The choice of materials depends on the application. For an electronic coil, obviously a conductive material will be used with an insulating substrate. If a multi-coil device is to be used as a medical stint, then other materials may be employed. If the primary groove-filling material does not adhere well to the substrate, then the primary material may be considered to be combination of materials, with a first layer or layers being applied to promote adhesion and subsequent layer or layers being applied to fill the groove and cover the substrate. However, it is a characteristic of the invention that the groove-filling material must not extend from one turn of the groove to another turn on the surface of the substrate; such material must be removed in order that the coil is defined by the groove.

It is intended that the scope of the invention be defined by the claims appended hereto.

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Reference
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Referenced by
Citing PatentFiling datePublication dateApplicantTitle
US8215211 *Jul 16, 2009Jul 10, 2012Toshiba Kikai Kabushiki KaishaMethod and apparatus for machning V grooves
US8413557Apr 4, 2008Apr 9, 2013Toshiba Kikai Kabushiki KaishaMethod and apparatus for machining roll surface
US8424427Mar 18, 2011Apr 23, 2013Toshiba Kikai Kabushiki KaishaMethod and apparatus for roll surface machining
US20100011920 *Jul 16, 2009Jan 21, 2010Takanobu AkiyamaMethod and apparatus for machning v grooves
US20120247174 *Nov 23, 2010Oct 4, 2012A. Raymond Et CieDevice for setting fastening elements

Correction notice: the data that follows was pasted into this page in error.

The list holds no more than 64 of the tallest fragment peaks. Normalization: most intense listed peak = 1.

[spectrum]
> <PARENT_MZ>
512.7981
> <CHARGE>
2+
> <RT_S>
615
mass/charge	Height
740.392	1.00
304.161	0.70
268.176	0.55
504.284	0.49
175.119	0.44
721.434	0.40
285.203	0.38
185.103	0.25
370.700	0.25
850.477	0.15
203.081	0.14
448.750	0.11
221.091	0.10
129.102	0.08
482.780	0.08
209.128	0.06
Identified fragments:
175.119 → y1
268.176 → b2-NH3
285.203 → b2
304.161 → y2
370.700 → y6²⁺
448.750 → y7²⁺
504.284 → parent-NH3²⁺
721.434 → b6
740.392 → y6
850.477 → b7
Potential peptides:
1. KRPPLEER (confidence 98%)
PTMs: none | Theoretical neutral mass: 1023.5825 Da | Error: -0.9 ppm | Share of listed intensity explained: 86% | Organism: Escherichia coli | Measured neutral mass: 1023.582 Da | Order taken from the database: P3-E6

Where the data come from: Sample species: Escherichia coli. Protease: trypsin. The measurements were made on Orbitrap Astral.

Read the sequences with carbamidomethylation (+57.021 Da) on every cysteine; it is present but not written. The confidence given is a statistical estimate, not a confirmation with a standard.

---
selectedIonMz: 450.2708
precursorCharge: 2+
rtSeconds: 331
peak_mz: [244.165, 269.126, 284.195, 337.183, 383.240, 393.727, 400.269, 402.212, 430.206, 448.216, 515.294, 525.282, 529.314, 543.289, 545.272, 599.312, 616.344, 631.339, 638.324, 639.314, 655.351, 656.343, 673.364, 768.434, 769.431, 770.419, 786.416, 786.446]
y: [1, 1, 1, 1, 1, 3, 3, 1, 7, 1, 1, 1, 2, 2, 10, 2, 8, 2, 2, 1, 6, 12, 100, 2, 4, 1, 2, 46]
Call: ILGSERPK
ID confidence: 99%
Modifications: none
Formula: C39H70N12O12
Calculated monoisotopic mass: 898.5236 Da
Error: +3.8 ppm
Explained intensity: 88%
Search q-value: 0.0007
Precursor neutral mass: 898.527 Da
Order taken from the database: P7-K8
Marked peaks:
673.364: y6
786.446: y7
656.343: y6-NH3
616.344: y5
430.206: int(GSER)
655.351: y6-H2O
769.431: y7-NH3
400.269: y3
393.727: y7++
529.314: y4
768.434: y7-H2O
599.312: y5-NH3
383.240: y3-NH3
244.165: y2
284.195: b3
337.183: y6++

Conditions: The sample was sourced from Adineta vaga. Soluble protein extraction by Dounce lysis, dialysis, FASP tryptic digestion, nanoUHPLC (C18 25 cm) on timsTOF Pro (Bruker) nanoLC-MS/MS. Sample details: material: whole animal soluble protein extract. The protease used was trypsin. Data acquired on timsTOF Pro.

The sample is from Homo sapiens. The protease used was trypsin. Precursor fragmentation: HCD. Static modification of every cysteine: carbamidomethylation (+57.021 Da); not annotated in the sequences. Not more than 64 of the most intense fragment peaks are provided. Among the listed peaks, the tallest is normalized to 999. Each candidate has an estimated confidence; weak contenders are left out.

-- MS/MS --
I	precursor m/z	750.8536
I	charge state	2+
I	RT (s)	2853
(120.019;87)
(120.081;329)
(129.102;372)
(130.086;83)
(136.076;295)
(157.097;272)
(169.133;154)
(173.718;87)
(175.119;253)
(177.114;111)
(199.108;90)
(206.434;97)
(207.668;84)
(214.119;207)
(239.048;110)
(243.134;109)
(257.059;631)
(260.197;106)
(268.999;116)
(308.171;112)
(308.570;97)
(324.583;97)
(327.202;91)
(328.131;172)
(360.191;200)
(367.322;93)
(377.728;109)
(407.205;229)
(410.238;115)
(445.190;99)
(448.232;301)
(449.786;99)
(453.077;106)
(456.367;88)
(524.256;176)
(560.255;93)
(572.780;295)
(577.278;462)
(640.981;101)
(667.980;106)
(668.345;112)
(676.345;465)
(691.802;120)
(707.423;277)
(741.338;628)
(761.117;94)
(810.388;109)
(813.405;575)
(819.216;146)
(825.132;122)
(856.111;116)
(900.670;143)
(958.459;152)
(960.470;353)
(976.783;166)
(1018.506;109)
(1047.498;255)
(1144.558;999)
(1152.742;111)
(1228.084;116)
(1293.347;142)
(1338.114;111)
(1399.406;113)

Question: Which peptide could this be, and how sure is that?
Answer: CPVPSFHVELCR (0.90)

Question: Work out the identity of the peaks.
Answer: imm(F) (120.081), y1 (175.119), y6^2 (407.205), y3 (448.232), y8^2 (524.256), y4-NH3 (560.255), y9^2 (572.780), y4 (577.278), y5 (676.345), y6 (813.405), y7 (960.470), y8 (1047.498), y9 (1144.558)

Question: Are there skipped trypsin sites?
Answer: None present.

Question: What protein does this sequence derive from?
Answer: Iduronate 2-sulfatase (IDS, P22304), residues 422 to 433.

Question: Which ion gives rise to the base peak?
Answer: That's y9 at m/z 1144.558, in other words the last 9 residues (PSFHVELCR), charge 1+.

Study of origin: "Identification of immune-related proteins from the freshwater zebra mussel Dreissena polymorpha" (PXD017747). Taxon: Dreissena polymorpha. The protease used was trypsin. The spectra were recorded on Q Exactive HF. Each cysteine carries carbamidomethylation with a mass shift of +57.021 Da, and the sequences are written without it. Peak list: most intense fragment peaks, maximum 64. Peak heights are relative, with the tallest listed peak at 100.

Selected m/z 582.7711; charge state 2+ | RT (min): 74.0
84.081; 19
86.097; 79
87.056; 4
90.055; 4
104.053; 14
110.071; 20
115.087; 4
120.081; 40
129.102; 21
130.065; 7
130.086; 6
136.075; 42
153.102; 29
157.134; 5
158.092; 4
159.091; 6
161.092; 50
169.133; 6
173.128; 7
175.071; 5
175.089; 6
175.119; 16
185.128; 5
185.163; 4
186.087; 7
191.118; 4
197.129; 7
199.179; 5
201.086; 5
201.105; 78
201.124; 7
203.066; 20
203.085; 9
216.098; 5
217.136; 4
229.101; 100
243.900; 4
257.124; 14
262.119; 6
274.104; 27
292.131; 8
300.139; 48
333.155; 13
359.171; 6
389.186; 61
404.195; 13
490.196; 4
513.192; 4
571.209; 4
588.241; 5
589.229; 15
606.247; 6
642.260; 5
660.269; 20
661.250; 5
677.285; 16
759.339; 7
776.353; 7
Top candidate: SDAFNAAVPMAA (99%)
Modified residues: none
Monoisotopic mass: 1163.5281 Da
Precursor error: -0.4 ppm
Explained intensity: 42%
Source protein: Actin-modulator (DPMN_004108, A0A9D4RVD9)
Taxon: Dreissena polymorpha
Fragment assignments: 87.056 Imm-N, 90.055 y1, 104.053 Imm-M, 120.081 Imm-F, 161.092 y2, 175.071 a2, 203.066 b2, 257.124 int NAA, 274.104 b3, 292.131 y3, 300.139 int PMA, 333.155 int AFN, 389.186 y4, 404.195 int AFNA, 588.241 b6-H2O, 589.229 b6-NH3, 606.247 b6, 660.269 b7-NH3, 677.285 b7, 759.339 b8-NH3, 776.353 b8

Classifications
U.S. Classification29/606, 29/874, 427/534, 29/884, 29/439, 29/605, 216/18, 216/88, 29/876, 29/456, 216/8
International ClassificationH01F41/04, H01F17/00
Cooperative ClassificationH01F17/0033, H01F41/041
European ClassificationH01F41/04A, H01F17/00A4
Legal Events
DateCodeEventDescription
Nov 12, 2010FPAYFee payment
Year of fee payment: 8
Jun 22, 2006FPAYFee payment
Year of fee payment: 4
Mar 21, 2003ASAssignment
Owner name: ENERGY, U.S. DEPARTMENT OF, DISTRICT OF COLUMBIA
Free format text: CONFIRMATORY LICENSE;ASSIGNOR:SANDIA CORPORATION;REEL/FRAME:013874/0673
Effective date: 20030227
Owner name: ENERGY, U.S. DEPARTMENT OF 1000 INDEPENDENCE AVENU
Mar 5, 2001ASAssignment
Owner name: SANDIA NATIONAL LABORATORIES, NEW MEXICO
Free format text: ASSIGNMENT OF ASSIGNORS INTEREST;ASSIGNOR:ADAMS, DAVID P.;REEL/FRAME:011622/0216
Effective date: 20001207
Owner name: SANDIA NATIONAL LABORATORIES P.O. BOX 5800 - MS-01
Free format text: ASSIGNMENT OF ASSIGNORS INTEREST;ASSIGNOR:ADAMS, DAVID P. /AR;REEL/FRAME:011622/0216